How to Write Like An Architect (+ Worksheet)

Tips + techniques for learning how to write like an architect with a worksheet to guide you. Sharing my favorite tools and reference materials you can use to learn the graphic conventions architects use to annotate their sketches. An updated guide to help you develop your own personal architectural lettering style.

Even though digital production has made the architectural handwriting tradition less essential, I would argue learning a handwriting style is still a relevant exercise. As visual people, it forms a significant part of our personal graphic style. So, whether you’re an architect, a student, a graphic designer, or simply journaling each day, developing a legible, clear, and consistent handwriting style remains important.

0:30 Tools you’ll need (just trace + a felt-tipped pen) +
1.01 Worksheet (download here: )
2:09 Style guide + letter-by-letter tutorial
7:23 Numbers
9:00 Essential Reference Book
9:41 Why – I think – you should bother learning this to write like this

The Origin Story
I didn’t mention this in the video, but it’s interesting to know how this style of writing came to be and why all architects share a similar style of handwriting. Before the computer, there were teams of people responsible for drafting a set of architectural drawings so a floor plan may have been started by one and then passed off to be revised and finished by many others. This meant that all the hand lettered notes and dimensions had to be consistent between each person. Everything had to be clear because a misinterpreted note on a drawing could make for a costly construction error. Because upper case letters are visually distinct they were difficult to confuse with other letters like you might with a lowercase “L” and a lowercase “I” for example. There were also compositional reasons for choosing uppercase letterforms too. When laying out and composing a sheet of drawings there’s an art to arranging the graphics on the page and the notations they’re a large part of the visual style. Upper case letters don’t have descenders – no part of the letter goes below the baseline and this makes them a lot easier to lay out as graphic elements on the drawing and you can pack things in a lot closer than you could if there were descenders as you would if you used lowercase letters.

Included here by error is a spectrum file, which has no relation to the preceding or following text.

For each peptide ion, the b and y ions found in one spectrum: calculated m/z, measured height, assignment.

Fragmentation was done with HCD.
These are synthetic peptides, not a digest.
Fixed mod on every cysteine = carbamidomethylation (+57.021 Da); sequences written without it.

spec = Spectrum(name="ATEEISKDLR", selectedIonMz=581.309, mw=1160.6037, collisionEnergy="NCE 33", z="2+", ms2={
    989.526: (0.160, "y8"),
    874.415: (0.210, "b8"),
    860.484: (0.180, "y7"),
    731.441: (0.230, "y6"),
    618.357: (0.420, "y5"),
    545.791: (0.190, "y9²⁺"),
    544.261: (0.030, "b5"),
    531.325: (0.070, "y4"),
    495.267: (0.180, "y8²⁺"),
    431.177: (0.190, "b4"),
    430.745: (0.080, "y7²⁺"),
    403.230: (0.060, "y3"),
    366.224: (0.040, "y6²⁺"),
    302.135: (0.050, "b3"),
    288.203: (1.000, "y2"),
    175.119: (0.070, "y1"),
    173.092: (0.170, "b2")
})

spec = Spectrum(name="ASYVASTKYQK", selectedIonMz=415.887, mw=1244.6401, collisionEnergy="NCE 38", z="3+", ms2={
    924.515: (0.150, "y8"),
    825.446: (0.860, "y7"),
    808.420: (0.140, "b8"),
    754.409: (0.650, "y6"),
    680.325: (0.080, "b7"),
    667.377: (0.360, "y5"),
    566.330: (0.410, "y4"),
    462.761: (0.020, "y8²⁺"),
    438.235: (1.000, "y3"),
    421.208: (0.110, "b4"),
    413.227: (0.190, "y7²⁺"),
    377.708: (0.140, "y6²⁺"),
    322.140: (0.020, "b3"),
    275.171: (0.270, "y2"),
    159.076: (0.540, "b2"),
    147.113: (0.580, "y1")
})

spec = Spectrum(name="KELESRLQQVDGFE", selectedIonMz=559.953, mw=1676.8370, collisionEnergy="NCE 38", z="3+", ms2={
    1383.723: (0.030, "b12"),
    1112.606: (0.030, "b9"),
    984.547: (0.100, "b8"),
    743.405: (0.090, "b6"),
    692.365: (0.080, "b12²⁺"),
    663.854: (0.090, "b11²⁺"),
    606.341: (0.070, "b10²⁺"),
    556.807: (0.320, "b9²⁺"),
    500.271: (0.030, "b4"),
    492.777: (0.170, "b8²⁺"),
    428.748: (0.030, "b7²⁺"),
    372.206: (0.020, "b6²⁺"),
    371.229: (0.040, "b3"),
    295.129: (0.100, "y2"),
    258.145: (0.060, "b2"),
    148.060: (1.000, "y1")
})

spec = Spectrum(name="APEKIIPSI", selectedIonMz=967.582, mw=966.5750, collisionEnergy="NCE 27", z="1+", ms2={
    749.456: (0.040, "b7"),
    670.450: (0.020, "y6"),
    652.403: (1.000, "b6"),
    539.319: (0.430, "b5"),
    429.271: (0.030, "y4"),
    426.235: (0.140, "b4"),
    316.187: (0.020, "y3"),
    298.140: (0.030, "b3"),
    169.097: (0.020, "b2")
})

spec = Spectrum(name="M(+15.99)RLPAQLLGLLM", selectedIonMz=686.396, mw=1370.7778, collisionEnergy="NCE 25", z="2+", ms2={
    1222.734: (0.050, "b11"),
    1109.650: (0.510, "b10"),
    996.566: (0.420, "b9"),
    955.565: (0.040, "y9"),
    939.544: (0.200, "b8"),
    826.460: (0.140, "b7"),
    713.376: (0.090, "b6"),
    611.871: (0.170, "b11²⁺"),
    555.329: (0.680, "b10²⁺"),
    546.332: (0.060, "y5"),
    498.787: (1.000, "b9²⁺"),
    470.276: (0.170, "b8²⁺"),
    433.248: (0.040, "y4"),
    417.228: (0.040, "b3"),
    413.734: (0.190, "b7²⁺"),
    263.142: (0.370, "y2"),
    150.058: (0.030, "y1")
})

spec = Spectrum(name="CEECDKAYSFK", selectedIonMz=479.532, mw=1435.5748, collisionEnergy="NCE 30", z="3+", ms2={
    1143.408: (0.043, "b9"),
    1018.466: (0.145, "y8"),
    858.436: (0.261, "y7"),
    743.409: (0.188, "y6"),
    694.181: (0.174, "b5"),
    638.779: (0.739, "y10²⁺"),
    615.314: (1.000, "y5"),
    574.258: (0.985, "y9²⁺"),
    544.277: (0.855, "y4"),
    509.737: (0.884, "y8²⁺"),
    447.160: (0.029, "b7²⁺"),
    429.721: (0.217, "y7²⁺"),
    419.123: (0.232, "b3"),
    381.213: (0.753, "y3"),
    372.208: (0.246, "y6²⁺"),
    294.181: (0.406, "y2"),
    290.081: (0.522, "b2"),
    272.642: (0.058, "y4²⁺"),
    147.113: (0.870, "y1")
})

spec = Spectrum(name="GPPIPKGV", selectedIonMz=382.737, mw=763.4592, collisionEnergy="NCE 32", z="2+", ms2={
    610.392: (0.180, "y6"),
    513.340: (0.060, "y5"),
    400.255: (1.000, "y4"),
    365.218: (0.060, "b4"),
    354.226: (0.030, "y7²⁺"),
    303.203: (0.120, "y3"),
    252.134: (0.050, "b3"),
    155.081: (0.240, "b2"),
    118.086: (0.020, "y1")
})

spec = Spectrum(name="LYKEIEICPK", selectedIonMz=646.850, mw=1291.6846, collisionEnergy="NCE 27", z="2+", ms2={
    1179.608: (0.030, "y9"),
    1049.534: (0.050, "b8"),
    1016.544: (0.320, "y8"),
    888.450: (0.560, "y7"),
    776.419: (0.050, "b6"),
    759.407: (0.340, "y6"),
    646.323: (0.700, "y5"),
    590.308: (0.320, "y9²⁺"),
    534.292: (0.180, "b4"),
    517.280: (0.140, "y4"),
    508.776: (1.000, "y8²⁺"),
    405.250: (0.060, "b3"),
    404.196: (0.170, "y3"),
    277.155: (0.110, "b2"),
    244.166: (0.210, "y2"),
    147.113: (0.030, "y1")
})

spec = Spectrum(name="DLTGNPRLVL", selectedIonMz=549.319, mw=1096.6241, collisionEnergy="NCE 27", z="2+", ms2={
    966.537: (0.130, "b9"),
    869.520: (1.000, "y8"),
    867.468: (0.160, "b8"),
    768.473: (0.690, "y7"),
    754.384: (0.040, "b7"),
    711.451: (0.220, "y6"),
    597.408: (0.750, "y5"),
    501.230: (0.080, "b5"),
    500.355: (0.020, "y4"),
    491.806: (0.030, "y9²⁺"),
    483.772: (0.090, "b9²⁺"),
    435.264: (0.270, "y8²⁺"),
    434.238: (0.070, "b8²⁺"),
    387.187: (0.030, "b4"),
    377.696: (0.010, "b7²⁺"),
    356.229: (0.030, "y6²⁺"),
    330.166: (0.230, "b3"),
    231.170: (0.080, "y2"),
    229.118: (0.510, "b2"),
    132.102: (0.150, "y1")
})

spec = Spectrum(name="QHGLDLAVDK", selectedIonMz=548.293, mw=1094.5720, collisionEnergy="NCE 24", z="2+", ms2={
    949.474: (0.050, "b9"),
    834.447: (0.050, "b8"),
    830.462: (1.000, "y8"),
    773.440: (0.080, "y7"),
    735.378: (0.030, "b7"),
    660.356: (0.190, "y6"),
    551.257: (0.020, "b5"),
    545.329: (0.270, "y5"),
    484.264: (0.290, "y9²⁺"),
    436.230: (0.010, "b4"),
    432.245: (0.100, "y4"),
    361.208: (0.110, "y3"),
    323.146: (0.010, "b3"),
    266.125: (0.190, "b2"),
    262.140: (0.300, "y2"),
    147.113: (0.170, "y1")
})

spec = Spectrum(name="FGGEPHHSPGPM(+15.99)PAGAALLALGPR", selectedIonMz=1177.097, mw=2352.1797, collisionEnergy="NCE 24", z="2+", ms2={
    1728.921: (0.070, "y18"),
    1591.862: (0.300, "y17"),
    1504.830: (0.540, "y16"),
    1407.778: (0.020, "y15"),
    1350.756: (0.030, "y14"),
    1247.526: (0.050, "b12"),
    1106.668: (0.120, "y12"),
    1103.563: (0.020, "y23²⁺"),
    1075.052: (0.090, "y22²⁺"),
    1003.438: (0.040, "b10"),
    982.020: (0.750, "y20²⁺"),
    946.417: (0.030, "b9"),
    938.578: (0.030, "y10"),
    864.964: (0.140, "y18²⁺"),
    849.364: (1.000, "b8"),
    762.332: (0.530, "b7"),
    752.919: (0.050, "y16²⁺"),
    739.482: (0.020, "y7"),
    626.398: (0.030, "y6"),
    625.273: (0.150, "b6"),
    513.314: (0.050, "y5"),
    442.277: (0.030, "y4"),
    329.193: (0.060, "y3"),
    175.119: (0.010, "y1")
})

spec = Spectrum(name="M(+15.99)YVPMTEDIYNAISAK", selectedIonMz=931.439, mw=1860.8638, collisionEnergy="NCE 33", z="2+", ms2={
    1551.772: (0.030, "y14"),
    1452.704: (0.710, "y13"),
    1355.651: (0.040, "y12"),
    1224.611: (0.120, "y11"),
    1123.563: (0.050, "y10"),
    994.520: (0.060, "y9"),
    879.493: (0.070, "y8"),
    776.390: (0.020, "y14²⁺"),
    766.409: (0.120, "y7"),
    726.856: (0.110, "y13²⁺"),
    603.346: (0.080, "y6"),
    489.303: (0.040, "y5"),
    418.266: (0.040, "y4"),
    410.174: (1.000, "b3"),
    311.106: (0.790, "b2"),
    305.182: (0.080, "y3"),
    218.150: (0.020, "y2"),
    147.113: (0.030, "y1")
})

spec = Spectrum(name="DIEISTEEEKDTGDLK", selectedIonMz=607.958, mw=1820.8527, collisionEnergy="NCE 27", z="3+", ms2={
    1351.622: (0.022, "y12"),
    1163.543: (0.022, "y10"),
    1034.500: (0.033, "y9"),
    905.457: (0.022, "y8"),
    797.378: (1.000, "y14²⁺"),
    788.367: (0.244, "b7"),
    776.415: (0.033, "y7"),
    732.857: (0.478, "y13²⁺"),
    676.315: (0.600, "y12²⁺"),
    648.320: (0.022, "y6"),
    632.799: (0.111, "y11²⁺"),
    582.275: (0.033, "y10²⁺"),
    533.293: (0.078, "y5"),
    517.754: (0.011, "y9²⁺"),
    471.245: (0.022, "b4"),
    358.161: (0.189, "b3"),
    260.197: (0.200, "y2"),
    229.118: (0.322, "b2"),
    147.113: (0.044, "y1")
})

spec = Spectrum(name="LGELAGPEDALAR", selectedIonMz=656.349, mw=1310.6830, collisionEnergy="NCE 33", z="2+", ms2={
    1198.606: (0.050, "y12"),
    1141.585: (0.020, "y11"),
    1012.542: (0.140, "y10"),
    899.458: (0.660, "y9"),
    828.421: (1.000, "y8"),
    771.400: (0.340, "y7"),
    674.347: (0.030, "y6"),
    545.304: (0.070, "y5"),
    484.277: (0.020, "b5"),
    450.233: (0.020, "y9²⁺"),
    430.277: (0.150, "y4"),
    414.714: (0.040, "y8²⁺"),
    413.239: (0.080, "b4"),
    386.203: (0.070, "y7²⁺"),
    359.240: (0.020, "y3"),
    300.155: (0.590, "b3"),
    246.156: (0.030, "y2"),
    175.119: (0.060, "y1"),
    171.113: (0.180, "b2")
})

// GEAR I USE //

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#writelikeanarchitect #architectureletteringtechniques #handwriting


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